Mike Tomlin may not wear his heart on his sleeve the way Bill Cower does, but his teams certainly do not lack a flair for the dramatic.
Going into the AFC Championship game against the Jets everyone knew the Steelers were 7-7 in previous contests. What escaped most was the Steelers 1-4 record against AFC East teams.
Such statistics tempt one to question Chuck Noll’s dictum that “Losing has nothing to do with geography.”
Fear not, the Pittsburgh Steelers vindicated the Emperor in large part because they embrace another credo laid down by their current standard bearer, Mike Tomlin.
A Historic Playoff Half
If the AFC Divisional Playoff game vs. Baltimore provided one of the darkest quarters in Steelers playoff history, then the first half of the Steelers AFC Championship victory over the Jets offered one of the most glorious.
Somewhere, former WMAL/WTEM sports radio journalist Ken Beatrice was smiling. Beatrice always preached against coaching fueled by emotion, arguing that it led to erratic highs and lows.
The Steelers imposed their will in the first half, making the Jets look like playground bullies that crumple when confronted by someone who isn’t cowed by trash talk.
Pittsburgh thoroughly dominated New York during the first 30 minutes, even mimicking the Raven by scoring two touchdown in less than 30 seconds.
Disrupting Ben Roethlisberger was the only thing the Jets did right in the first half , but at the time, it didn’t matter….
One Man, Who Wanted It
Watching the Steelers first half brought to mind two quotes. One from my former wrestling coach Dave Moquin and another from Peter King.
Moquin once told a story about “Billy” a wrestler who’d gone 0-10 against the top wrestler in his weight class, until they met as seniors in the county finals, where Billy defeat his rival. Billy, Moquin explained, didn’t win because he’d become a better wrestler, but because “He Wanted It More.”
Peter King observed this after the Steelers-Ravens game:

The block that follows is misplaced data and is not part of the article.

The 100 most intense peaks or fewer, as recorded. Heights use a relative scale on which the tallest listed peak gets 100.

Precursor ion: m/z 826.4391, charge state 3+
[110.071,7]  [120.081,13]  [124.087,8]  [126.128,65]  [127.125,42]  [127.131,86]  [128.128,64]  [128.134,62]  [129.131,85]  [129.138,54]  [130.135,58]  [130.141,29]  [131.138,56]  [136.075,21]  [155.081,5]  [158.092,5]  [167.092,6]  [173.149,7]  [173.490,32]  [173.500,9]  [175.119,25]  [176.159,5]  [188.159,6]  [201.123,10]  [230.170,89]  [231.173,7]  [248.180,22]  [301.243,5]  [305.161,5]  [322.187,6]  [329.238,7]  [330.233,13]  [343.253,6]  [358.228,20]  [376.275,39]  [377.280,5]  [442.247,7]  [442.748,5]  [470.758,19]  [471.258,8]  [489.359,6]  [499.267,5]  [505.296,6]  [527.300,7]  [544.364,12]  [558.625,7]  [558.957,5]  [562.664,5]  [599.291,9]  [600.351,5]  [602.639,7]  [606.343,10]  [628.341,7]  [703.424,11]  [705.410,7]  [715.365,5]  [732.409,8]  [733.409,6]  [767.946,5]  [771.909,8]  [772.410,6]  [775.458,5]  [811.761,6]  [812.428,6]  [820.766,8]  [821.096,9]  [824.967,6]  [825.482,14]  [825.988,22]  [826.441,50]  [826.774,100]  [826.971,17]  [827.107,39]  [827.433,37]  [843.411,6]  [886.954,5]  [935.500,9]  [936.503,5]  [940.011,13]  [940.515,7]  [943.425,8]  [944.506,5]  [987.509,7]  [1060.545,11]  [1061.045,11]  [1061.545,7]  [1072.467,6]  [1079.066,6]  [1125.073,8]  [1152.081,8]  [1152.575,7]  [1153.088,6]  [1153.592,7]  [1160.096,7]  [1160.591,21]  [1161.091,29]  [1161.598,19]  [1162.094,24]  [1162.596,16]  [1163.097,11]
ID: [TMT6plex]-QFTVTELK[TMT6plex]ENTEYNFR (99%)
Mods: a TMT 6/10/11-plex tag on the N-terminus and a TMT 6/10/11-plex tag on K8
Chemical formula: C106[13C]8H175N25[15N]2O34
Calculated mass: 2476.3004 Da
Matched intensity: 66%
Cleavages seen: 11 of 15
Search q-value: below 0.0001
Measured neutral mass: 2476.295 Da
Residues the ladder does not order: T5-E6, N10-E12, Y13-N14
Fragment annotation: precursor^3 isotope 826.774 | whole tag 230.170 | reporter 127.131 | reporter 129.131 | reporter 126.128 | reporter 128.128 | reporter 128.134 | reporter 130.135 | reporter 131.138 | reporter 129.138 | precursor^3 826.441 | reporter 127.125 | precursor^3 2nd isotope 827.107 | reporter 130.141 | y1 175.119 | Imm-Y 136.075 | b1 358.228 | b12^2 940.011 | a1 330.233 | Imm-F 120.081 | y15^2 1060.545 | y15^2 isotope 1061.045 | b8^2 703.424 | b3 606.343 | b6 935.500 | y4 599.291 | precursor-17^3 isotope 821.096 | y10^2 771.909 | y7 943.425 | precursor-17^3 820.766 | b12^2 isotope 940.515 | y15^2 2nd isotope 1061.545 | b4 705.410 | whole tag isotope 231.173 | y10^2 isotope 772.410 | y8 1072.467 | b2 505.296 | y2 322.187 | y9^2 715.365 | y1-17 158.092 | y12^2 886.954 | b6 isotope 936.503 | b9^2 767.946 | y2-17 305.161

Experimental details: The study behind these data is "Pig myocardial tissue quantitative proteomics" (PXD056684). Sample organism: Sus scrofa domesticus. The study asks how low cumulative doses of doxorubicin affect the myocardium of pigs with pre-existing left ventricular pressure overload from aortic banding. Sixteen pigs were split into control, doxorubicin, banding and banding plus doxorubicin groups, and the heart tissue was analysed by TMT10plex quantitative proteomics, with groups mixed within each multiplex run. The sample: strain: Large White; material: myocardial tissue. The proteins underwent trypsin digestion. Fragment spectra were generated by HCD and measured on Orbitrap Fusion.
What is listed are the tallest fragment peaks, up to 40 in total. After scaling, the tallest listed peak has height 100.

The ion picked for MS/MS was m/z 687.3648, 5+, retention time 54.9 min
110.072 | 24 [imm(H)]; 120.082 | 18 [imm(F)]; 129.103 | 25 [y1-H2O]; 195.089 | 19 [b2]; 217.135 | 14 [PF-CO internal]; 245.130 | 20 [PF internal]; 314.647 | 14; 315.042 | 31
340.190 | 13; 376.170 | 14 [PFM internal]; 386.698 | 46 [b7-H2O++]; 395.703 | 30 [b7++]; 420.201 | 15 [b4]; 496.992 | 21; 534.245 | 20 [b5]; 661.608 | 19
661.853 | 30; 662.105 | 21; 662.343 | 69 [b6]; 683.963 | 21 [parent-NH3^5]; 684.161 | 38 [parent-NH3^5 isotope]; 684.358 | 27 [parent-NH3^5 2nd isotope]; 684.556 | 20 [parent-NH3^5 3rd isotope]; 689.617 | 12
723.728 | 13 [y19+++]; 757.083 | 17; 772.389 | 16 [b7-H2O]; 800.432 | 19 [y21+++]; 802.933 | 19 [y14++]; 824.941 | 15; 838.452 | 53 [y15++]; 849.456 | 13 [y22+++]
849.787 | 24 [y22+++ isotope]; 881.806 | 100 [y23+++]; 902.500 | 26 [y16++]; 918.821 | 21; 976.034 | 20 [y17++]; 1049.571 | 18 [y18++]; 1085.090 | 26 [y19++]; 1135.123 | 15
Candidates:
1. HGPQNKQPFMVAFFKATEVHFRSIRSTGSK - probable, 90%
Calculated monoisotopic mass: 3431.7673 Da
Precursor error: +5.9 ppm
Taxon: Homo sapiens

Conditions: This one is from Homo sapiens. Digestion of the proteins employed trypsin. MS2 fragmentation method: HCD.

“I think Rashard Mendenhall, two touchdowns Saturday and all, is just not a big-time back.”
This past season I too have questioned whether Mendenhall had what it took to be a feature back. But last night, he made one thing clear:
- Rashard Mendenhall Wanted It
For a franchise that yields nothing in running tradition, Mendenhall did himself proud: Pounding holes, evading tacklers, pumping the legs, pushing through the pile, moving the chains.
The Steelers nine minute time of possession advantage was a key to victory, and much of the advantage came because Mendenhall was on a mission.
Jets Fly on Their Resolve
Give all of the credit in the world the Rex Ryan. Down 24-3, playing in a hostile environment in sub zero temperatures, many others would have mailed it in.
The Jets’ resolve did not flag.
- They tightened their run defense.
- They worked the underneath routes with patience and precision.
- And, as they had first half, befuddling Big Ben and dismantled the Steelers passing game.
And it almost worked. Almost.
“Destiny, is what you make it.” – Mike Tomlin, prior to the AFC Championship game
The New York Jets made many plays, often in impressive fashion, during the second half. Except for when it counted the most.
For example, the Steelers two third quarter possessions ended in a punt and an interception…
- …but Steelers burned 10 minutes off of the clock.
The Jets drove 80 yards in their first drive in the 4th quarter…
- …yet the Steelers stopped them cold on 4th and goal at the 1.
The Jets rebounded with a safety and a touchdown on the ensuing drive…
- …but a safety is a cheap substitute for a touchdown in when you’re down by 14 in the 4th quarter.
“If we’re going to beat Indianapolis and New England,” Ryan told Tannenbaum, “we’re going to need more speed and athleticism. It’s that simple…. all the other stuff won’t matter.” [Emphasis added] – Rex Ryan quoted by Peter King explaining his off season strategy.
Conventional wisdom holds that Ben Roethlisberger played a bad game. No one would argue that he played well… except for when the outcome hung in the balance
Roethlisberger’s rushing was every bit as important as Mendenhall’s, but that counted for little when the Steelers took possession with 3:06 remaining to play.
The Steelers ran. The Jets stuffed them, immediately calling time out, sensing blood in the water.
To win, the Steelers needed Ben to do something he’d only done on one series all night – complete consecutive passes.
- Ben delivered. First to Health Miller for 14 yards, and then to Antonio Brown for another 14.
All Rex Ryan could do was tear his head set off in anger.
As you can see from the quote above, Rex Ryan’s stated off season goal was beating the Colts and Patriots.
The Steelers goal each year is to contend for a championship. Rex Ryan, realized his destiny.
So did the Steelers.